Unable and even unwilling to trust his observations, he jumps to conclusions which he discards before he has even set out to carry them through. In a maddening escalation of frenzy, the invisible pursuers are holding ever more sway over him, alternately scaring him to death and lulling him into short respites of exhaustion. In fact, the psychological term anxiety Angst in German is generally used to describe feelings of being threatened that lack concrete, known reasons.

As sheer horror approaches, invisible and yet more and more audible, "the growing — louder is like a coming — nearer. In fact, there had been plenty of time, for he was still young when he first heard the noise for the first time; as it happened, the danger subsided and, instead of taking this as a warning, he went on building his burrow as if nothing had happened.

He begins to realize that rather than making him feel more secure, the burrow has weakened his ability to meet an assault successfully. The most tragic realization in this story is that not even the best possible entrance or the best possible bulwark can save him, that "in all probability it would. There is no direct correlation between the safety one desires, the efforts to achieve it that one goes through, and the realization of this safety.

He may have created a nightmare for himself, which of course does not make his agony any less harrowing. When we look at the story in this way, we realize that the whistling may well have been delusion, the result of his pathological preoccupation with himself On several occasions, Kafka referred to tuberculosis as being his "beast," and we may safely read the story on this level.

Primarily, of course, it is a reflection of his own lifelong quest for security and salvation, as well as a sensitive diagnosis of an age which, while still deeming itself healthy and safe, was rapidly falling victim to the barbarities of twentieth-century political ideologies. Quite in keeping with the intensity of its truthfulness to life, "The Burrow" has no end to indicate the termination of the drama described. Everything remains open and the battle rages on.

Whenever the hero of a Kafka story is also its narrator, we are faced with the question of who it is that he is actually telling the story to. To whom is it, for instance, that the dog in "Investigations of a Dog" tells about the research he has conducted all by himself and in which nobody else is interested?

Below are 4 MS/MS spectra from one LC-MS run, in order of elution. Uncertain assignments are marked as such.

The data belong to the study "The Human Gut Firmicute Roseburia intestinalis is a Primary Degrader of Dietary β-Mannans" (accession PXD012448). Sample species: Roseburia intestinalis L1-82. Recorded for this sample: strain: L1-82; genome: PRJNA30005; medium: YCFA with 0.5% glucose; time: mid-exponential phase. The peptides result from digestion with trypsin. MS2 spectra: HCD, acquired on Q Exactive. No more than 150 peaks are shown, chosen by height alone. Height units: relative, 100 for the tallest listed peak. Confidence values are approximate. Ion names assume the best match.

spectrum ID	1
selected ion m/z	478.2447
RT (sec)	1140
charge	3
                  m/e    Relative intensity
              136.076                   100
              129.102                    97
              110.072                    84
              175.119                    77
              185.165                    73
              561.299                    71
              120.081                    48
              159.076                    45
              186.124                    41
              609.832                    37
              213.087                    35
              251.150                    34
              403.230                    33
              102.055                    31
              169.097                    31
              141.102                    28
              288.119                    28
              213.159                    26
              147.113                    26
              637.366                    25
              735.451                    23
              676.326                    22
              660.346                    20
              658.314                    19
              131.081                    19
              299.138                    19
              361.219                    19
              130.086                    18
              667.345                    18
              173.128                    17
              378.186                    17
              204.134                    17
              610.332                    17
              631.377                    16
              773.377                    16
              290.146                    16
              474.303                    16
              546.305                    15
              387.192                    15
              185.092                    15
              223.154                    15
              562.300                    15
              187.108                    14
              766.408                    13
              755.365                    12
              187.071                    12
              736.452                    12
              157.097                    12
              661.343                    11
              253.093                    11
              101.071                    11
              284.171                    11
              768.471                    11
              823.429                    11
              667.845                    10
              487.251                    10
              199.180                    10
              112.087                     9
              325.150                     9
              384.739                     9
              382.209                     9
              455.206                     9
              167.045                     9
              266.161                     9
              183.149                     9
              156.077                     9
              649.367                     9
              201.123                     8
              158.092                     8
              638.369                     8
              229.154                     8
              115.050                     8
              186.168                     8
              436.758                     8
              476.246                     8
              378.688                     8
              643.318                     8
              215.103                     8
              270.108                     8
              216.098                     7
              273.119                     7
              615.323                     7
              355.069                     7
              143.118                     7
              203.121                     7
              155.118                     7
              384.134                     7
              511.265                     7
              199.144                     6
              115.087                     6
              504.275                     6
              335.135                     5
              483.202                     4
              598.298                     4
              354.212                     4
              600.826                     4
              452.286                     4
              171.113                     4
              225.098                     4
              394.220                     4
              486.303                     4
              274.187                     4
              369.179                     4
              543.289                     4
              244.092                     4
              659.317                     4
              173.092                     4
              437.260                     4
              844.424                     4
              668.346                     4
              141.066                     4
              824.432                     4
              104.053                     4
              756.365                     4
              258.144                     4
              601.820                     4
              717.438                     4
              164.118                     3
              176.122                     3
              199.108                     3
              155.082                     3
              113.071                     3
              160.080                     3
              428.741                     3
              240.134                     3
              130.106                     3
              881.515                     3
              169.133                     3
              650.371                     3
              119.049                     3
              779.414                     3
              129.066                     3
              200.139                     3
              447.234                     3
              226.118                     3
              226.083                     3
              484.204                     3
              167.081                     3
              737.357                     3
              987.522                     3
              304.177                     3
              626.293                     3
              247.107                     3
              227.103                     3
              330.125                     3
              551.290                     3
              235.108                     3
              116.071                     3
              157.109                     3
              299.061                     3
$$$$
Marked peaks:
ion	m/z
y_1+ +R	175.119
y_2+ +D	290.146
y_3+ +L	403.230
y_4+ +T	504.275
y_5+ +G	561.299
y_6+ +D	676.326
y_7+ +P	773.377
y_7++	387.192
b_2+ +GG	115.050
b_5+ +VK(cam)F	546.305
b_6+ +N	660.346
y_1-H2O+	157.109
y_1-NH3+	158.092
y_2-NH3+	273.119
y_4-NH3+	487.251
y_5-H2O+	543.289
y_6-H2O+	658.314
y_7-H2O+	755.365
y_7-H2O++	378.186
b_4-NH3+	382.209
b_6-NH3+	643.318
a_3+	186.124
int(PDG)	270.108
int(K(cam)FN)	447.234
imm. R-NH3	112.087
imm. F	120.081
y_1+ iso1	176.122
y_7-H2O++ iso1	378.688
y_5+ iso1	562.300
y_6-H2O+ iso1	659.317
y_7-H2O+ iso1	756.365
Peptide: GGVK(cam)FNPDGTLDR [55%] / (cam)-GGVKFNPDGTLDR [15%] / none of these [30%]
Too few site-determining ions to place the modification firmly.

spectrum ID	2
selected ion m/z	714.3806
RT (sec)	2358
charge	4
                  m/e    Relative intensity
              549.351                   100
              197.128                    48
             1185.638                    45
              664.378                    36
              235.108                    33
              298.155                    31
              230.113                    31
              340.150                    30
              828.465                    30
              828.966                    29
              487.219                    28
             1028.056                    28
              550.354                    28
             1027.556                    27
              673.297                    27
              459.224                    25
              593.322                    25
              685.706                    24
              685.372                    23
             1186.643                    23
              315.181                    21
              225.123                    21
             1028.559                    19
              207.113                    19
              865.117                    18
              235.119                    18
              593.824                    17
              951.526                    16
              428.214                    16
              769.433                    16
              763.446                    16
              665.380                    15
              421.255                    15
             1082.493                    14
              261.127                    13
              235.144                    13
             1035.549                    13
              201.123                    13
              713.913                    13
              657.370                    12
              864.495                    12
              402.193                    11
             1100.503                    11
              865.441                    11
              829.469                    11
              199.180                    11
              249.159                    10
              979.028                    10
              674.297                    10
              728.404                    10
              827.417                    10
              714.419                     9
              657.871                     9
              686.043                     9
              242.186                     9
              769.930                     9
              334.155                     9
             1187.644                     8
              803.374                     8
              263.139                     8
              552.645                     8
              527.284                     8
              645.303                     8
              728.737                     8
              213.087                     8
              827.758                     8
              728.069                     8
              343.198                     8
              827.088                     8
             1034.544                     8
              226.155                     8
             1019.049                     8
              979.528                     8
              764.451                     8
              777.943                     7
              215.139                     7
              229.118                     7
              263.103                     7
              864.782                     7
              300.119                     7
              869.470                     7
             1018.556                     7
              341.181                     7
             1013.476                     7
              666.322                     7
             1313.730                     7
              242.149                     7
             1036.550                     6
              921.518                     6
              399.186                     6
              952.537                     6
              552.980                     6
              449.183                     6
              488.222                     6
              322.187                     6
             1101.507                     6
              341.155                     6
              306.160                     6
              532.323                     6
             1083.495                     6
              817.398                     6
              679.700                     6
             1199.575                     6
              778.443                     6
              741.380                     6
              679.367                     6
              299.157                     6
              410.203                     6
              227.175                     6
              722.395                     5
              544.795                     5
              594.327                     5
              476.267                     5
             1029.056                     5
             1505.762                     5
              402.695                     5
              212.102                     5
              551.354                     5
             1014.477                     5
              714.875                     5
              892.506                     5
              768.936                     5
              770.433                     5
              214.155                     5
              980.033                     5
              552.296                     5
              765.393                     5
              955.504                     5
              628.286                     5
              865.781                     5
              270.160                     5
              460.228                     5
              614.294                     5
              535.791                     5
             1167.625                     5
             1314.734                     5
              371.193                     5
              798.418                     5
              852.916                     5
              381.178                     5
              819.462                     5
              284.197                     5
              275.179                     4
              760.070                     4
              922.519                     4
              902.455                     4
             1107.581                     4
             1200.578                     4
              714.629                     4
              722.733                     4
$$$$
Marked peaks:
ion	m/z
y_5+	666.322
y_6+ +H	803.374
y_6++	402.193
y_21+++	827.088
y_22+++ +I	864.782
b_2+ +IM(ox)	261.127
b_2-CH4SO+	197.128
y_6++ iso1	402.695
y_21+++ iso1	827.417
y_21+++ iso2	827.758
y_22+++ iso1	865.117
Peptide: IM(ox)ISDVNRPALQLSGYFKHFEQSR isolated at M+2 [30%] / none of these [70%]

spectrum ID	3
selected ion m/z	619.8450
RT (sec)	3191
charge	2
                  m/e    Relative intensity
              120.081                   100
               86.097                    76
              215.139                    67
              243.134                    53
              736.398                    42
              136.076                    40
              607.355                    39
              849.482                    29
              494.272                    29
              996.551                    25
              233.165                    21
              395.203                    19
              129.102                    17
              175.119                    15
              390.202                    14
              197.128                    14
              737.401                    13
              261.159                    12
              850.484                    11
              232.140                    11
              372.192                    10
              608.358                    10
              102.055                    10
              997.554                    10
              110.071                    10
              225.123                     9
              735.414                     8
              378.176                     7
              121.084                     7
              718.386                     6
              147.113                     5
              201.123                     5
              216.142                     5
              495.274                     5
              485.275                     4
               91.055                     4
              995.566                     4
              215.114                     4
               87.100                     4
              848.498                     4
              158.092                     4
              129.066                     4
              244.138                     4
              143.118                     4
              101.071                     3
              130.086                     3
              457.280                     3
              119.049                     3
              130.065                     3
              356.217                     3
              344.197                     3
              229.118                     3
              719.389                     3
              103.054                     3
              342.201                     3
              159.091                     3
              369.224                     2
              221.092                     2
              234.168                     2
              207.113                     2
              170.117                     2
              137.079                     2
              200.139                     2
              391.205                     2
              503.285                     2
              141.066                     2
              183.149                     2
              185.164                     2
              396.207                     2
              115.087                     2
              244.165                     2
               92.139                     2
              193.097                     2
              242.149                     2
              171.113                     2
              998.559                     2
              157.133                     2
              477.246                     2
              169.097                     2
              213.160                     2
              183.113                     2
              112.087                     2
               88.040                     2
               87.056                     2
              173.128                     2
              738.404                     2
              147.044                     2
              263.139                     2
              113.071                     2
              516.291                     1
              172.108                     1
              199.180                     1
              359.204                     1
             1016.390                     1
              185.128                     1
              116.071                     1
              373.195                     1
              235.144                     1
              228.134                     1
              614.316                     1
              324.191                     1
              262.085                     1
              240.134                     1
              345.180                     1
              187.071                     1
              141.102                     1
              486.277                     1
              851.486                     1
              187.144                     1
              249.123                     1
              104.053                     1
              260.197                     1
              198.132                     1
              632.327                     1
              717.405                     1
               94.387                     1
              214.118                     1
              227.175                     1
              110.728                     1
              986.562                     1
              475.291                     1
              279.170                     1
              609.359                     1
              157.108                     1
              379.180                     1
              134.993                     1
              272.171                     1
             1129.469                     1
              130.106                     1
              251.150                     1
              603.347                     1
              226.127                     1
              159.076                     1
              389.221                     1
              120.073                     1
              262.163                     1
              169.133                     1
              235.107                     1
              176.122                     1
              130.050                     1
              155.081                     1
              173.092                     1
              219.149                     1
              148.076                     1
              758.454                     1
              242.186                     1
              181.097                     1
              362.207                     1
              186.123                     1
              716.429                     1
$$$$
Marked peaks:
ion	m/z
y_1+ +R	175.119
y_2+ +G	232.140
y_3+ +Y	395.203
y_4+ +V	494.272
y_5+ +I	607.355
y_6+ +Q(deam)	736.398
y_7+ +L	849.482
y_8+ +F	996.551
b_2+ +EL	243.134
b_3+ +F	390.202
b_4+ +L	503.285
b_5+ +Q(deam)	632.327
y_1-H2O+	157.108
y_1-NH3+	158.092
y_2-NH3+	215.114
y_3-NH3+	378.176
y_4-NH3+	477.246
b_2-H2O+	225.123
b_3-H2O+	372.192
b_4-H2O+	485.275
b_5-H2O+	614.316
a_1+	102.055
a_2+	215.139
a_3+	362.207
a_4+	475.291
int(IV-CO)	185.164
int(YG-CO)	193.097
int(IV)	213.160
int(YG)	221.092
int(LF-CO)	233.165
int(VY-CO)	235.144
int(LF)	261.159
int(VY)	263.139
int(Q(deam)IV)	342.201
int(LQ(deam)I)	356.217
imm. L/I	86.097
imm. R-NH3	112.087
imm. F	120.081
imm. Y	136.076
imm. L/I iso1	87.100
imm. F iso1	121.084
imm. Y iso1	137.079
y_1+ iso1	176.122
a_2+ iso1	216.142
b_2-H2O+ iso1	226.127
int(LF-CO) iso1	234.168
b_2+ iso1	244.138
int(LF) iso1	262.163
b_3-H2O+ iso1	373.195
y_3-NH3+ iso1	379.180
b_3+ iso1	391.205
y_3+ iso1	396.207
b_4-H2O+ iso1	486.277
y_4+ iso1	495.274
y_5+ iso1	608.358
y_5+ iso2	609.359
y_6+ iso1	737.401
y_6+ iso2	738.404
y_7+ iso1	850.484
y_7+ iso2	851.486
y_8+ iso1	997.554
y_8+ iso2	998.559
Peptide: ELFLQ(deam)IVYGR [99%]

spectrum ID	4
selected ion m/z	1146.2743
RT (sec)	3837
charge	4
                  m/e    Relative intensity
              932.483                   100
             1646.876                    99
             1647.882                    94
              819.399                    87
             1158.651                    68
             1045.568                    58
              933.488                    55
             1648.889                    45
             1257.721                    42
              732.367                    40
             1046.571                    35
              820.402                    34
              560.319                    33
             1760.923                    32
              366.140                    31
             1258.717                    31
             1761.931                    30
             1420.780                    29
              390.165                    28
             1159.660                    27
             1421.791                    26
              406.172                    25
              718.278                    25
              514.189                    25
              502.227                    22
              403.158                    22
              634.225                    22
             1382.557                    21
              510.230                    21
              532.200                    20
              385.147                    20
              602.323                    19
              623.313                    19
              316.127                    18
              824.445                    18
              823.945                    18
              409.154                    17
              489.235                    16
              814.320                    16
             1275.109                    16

Or to whom is it that the ape talks in "A Report to an Academy"? The wide use of interior monologue designed to record the internal emotional experience of the animal on several levels of consciousness is most effective.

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After his A levels he chose to live as a street musician in Spain for a couple of month, and then studied music and mathematics at the University of Education in Kiel for five semesters. Before he started working at the Schleswig-Holstein State Theatre he went on tour several times. Then followed engagements at the Renaissance Theatre, the Grips Theatre , and at the intimate theatre of the Deutsches Theatre in Berlin. She finished her theatre and film studies at Dartmouth College with honors. Her career began on the theatre stages of New York and then led her to cinema. Janitor: Josef Hader Josef Hader is the most popular actor of indie-cinema in Austria, known for his dark humor and incredible performance. He was born in in Upper Austria.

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Refresh and try again. Want to Read saving…. Mar tbe, Saliha rated it really liked it. The Burrow by Franz Kafka It is outside all possibilities of naming and comprehension, and its inability to be contained within the alternatives of man and beast puts it in the perimeter of any shared human Symbolic Order. It also, just like a human being, struggles with keeping up with his practice of becoming human. Apr 24, Huda Yahya rated it really liked it Shelves: Probably my favorite short story by Kafka, and one of the best ever written.